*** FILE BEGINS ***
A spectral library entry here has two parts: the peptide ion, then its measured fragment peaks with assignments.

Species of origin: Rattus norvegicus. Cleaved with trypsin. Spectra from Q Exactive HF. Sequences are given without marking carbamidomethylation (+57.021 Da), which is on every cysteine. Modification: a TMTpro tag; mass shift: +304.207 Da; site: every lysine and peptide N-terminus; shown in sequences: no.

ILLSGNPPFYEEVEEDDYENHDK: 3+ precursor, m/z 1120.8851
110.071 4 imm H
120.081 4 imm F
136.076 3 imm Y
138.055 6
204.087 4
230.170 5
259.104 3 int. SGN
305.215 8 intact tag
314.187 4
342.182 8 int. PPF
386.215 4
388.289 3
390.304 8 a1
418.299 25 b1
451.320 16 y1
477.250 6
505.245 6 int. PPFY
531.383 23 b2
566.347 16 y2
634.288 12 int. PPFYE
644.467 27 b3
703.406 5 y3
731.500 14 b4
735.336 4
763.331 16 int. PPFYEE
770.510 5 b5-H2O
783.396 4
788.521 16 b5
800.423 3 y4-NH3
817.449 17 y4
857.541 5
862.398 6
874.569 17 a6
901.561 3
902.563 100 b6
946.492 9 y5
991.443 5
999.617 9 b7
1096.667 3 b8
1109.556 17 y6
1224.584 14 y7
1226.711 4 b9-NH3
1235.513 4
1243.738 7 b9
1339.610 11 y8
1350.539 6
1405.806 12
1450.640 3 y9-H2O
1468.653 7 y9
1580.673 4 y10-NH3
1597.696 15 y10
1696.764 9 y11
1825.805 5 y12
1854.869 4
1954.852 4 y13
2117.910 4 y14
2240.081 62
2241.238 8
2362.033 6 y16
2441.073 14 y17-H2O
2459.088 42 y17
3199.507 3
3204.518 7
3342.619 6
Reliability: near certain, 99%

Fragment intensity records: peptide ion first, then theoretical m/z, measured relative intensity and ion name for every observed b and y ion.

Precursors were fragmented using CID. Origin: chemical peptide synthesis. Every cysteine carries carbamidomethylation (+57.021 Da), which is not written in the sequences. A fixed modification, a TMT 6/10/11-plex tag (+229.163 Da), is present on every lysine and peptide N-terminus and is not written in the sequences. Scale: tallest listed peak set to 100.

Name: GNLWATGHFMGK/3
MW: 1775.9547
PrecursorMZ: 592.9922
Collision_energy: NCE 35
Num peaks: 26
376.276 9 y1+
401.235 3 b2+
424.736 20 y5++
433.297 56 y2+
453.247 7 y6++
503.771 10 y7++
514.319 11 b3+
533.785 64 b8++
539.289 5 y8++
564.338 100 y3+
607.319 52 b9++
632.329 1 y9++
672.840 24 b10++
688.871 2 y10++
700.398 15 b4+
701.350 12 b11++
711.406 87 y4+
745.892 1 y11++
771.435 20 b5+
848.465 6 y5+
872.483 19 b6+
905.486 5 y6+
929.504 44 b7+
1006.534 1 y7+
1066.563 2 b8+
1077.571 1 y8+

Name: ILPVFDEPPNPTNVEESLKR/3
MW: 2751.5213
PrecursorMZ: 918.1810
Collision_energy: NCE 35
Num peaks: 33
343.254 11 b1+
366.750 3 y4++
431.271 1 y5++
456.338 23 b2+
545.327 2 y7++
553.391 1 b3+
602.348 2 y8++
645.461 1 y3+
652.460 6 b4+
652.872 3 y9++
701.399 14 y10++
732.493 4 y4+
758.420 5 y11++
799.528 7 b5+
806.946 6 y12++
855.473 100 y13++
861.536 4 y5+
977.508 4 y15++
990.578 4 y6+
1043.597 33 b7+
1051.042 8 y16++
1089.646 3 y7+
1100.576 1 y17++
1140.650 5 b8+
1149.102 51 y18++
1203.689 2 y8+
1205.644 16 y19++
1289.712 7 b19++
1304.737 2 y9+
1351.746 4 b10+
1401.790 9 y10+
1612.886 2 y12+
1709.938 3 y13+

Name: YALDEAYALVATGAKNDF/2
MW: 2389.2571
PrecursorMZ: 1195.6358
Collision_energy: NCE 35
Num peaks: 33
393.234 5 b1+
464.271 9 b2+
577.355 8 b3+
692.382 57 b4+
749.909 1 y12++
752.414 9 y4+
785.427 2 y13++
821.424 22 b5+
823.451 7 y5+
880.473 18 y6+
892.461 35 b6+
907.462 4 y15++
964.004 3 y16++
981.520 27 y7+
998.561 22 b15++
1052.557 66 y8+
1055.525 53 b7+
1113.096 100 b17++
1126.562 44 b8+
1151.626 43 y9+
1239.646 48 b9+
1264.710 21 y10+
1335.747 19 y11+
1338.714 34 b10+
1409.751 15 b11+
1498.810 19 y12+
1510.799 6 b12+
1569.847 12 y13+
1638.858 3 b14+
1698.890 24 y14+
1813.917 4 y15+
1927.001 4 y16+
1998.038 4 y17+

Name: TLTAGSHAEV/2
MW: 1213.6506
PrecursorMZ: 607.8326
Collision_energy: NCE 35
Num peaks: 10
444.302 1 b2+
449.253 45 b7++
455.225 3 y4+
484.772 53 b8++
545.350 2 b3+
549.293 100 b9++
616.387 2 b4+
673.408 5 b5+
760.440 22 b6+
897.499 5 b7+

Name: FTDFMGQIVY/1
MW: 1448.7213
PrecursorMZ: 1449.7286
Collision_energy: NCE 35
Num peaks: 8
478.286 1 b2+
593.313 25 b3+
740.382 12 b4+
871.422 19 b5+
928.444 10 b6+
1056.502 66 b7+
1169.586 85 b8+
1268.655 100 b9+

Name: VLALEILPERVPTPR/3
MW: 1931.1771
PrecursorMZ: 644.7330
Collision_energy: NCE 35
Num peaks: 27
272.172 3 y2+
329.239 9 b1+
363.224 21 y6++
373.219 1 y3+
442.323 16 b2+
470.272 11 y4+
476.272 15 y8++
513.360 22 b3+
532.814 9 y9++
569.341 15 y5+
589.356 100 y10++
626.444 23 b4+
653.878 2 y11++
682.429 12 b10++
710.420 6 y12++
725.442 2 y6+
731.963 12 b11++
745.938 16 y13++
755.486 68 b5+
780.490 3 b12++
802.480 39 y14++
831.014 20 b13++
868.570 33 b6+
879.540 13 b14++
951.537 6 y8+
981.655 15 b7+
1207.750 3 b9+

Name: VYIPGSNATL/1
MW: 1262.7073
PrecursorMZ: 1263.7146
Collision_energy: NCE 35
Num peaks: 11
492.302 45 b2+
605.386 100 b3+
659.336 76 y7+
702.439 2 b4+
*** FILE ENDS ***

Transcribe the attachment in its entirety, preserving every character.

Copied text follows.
A spectral library entry here has two parts: the peptide ion, then its measured fragment peaks with assignments.

Species of origin: Rattus norvegicus. Cleaved with trypsin. Spectra from Q Exactive HF. Sequences are given without marking carbamidomethylation (+57.021 Da), which is on every cysteine. Modification: a TMTpro tag; mass shift: +304.207 Da; site: every lysine and peptide N-terminus; shown in sequences: no.

ILLSGNPPFYEEVEEDDYENHDK: 3+ precursor, m/z 1120.8851
110.071 4 imm H
120.081 4 imm F
136.076 3 imm Y
138.055 6
204.087 4
230.170 5
259.104 3 int. SGN
305.215 8 intact tag
314.187 4
342.182 8 int. PPF
386.215 4
388.289 3
390.304 8 a1
418.299 25 b1
451.320 16 y1
477.250 6
505.245 6 int. PPFY
531.383 23 b2
566.347 16 y2
634.288 12 int. PPFYE
644.467 27 b3
703.406 5 y3
731.500 14 b4
735.336 4
763.331 16 int. PPFYEE
770.510 5 b5-H2O
783.396 4
788.521 16 b5
800.423 3 y4-NH3
817.449 17 y4
857.541 5
862.398 6
874.569 17 a6
901.561 3
902.563 100 b6
946.492 9 y5
991.443 5
999.617 9 b7
1096.667 3 b8
1109.556 17 y6
1224.584 14 y7
1226.711 4 b9-NH3
1235.513 4
1243.738 7 b9
1339.610 11 y8
1350.539 6
1405.806 12
1450.640 3 y9-H2O
1468.653 7 y9
1580.673 4 y10-NH3
1597.696 15 y10
1696.764 9 y11
1825.805 5 y12
1854.869 4
1954.852 4 y13
2117.910 4 y14
2240.081 62
2241.238 8
2362.033 6 y16
2441.073 14 y17-H2O
2459.088 42 y17
3199.507 3
3204.518 7
3342.619 6
Reliability: near certain, 99%

Fragment intensity records: peptide ion first, then theoretical m/z, measured relative intensity and ion name for every observed b and y ion.

Precursors were fragmented using CID. Origin: chemical peptide synthesis. Every cysteine carries carbamidomethylation (+57.021 Da), which is not written in the sequences. A fixed modification, a TMT 6/10/11-plex tag (+229.163 Da), is present on every lysine and peptide N-terminus and is not written in the sequences. Scale: tallest listed peak set to 100.

Name: GNLWATGHFMGK/3
MW: 1775.9547
PrecursorMZ: 592.9922
Collision_energy: NCE 35
Num peaks: 26
376.276 9 y1+
401.235 3 b2+
424.736 20 y5++
433.297 56 y2+
453.247 7 y6++
503.771 10 y7++
514.319 11 b3+
533.785 64 b8++
539.289 5 y8++
564.338 100 y3+
607.319 52 b9++
632.329 1 y9++
672.840 24 b10++
688.871 2 y10++
700.398 15 b4+
701.350 12 b11++
711.406 87 y4+
745.892 1 y11++
771.435 20 b5+
848.465 6 y5+
872.483 19 b6+
905.486 5 y6+
929.504 44 b7+
1006.534 1 y7+
1066.563 2 b8+
1077.571 1 y8+

Name: ILPVFDEPPNPTNVEESLKR/3
MW: 2751.5213
PrecursorMZ: 918.1810
Collision_energy: NCE 35
Num peaks: 33
343.254 11 b1+
366.750 3 y4++
431.271 1 y5++
456.338 23 b2+
545.327 2 y7++
553.391 1 b3+
602.348 2 y8++
645.461 1 y3+
652.460 6 b4+
652.872 3 y9++
701.399 14 y10++
732.493 4 y4+
758.420 5 y11++
799.528 7 b5+
806.946 6 y12++
855.473 100 y13++
861.536 4 y5+
977.508 4 y15++
990.578 4 y6+
1043.597 33 b7+
1051.042 8 y16++
1089.646 3 y7+
1100.576 1 y17++
1140.650 5 b8+
1149.102 51 y18++
1203.689 2 y8+
1205.644 16 y19++
1289.712 7 b19++
1304.737 2 y9+
1351.746 4 b10+
1401.790 9 y10+
1612.886 2 y12+
1709.938 3 y13+

Name: YALDEAYALVATGAKNDF/2
MW: 2389.2571
PrecursorMZ: 1195.6358
Collision_energy: NCE 35
Num peaks: 33
393.234 5 b1+
464.271 9 b2+
577.355 8 b3+
692.382 57 b4+
749.909 1 y12++
752.414 9 y4+
785.427 2 y13++
821.424 22 b5+
823.451 7 y5+
880.473 18 y6+
892.461 35 b6+
907.462 4 y15++
964.004 3 y16++
981.520 27 y7+
998.561 22 b15++
1052.557 66 y8+
1055.525 53 b7+
1113.096 100 b17++
1126.562 44 b8+
1151.626 43 y9+
1239.646 48 b9+
1264.710 21 y10+
1335.747 19 y11+
1338.714 34 b10+
1409.751 15 b11+
1498.810 19 y12+
1510.799 6 b12+
1569.847 12 y13+
1638.858 3 b14+
1698.890 24 y14+
1813.917 4 y15+
1927.001 4 y16+
1998.038 4 y17+

Name: TLTAGSHAEV/2
MW: 1213.6506
PrecursorMZ: 607.8326
Collision_energy: NCE 35
Num peaks: 10
444.302 1 b2+
449.253 45 b7++
455.225 3 y4+
484.772 53 b8++
545.350 2 b3+
549.293 100 b9++
616.387 2 b4+
673.408 5 b5+
760.440 22 b6+
897.499 5 b7+

Name: FTDFMGQIVY/1
MW: 1448.7213
PrecursorMZ: 1449.7286
Collision_energy: NCE 35
Num peaks: 8
478.286 1 b2+
593.313 25 b3+
740.382 12 b4+
871.422 19 b5+
928.444 10 b6+
1056.502 66 b7+
1169.586 85 b8+
1268.655 100 b9+

Name: VLALEILPERVPTPR/3
MW: 1931.1771
PrecursorMZ: 644.7330
Collision_energy: NCE 35
Num peaks: 27
272.172 3 y2+
329.239 9 b1+
363.224 21 y6++
373.219 1 y3+
442.323 16 b2+
470.272 11 y4+
476.272 15 y8++
513.360 22 b3+
532.814 9 y9++
569.341 15 y5+
589.356 100 y10++
626.444 23 b4+
653.878 2 y11++
682.429 12 b10++
710.420 6 y12++
725.442 2 y6+
731.963 12 b11++
745.938 16 y13++
755.486 68 b5+
780.490 3 b12++
802.480 39 y14++
831.014 20 b13++
868.570 33 b6+
879.540 13 b14++
951.537 6 y8+
981.655 15 b7+
1207.750 3 b9+

Name: VYIPGSNATL/1
MW: 1262.7073
PrecursorMZ: 1263.7146
Collision_energy: NCE 35
Num peaks: 11
492.302 45 b2+
605.386 100 b3+
659.336 76 y7+
702.439 2 b4+